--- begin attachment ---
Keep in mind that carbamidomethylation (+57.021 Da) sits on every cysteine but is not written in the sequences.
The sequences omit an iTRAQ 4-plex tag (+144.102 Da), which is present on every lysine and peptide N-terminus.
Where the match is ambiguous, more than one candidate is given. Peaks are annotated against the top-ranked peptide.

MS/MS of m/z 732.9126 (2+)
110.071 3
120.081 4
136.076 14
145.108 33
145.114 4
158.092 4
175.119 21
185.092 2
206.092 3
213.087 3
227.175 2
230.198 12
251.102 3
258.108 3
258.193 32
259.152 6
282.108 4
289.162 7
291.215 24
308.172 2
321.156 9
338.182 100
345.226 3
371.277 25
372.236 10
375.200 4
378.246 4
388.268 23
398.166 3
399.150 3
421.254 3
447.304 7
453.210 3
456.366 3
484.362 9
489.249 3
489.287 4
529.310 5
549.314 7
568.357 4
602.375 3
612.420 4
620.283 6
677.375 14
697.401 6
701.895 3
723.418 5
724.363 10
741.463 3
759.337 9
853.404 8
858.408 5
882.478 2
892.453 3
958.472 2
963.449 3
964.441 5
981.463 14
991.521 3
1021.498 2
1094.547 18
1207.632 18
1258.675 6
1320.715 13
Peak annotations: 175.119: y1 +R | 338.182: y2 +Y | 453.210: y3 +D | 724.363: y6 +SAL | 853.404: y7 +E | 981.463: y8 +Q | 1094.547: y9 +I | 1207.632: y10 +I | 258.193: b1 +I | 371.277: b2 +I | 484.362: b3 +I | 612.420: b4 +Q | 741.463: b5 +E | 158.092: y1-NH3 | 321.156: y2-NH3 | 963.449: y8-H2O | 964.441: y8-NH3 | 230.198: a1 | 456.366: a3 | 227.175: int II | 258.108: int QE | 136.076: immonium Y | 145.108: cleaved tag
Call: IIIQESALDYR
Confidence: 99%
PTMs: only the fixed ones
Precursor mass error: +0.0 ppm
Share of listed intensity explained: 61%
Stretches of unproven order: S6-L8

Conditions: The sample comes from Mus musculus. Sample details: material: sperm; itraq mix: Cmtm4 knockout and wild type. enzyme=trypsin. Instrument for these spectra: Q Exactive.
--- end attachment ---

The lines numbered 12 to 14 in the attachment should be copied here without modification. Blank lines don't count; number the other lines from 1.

185.092 2
206.092 3
213.087 3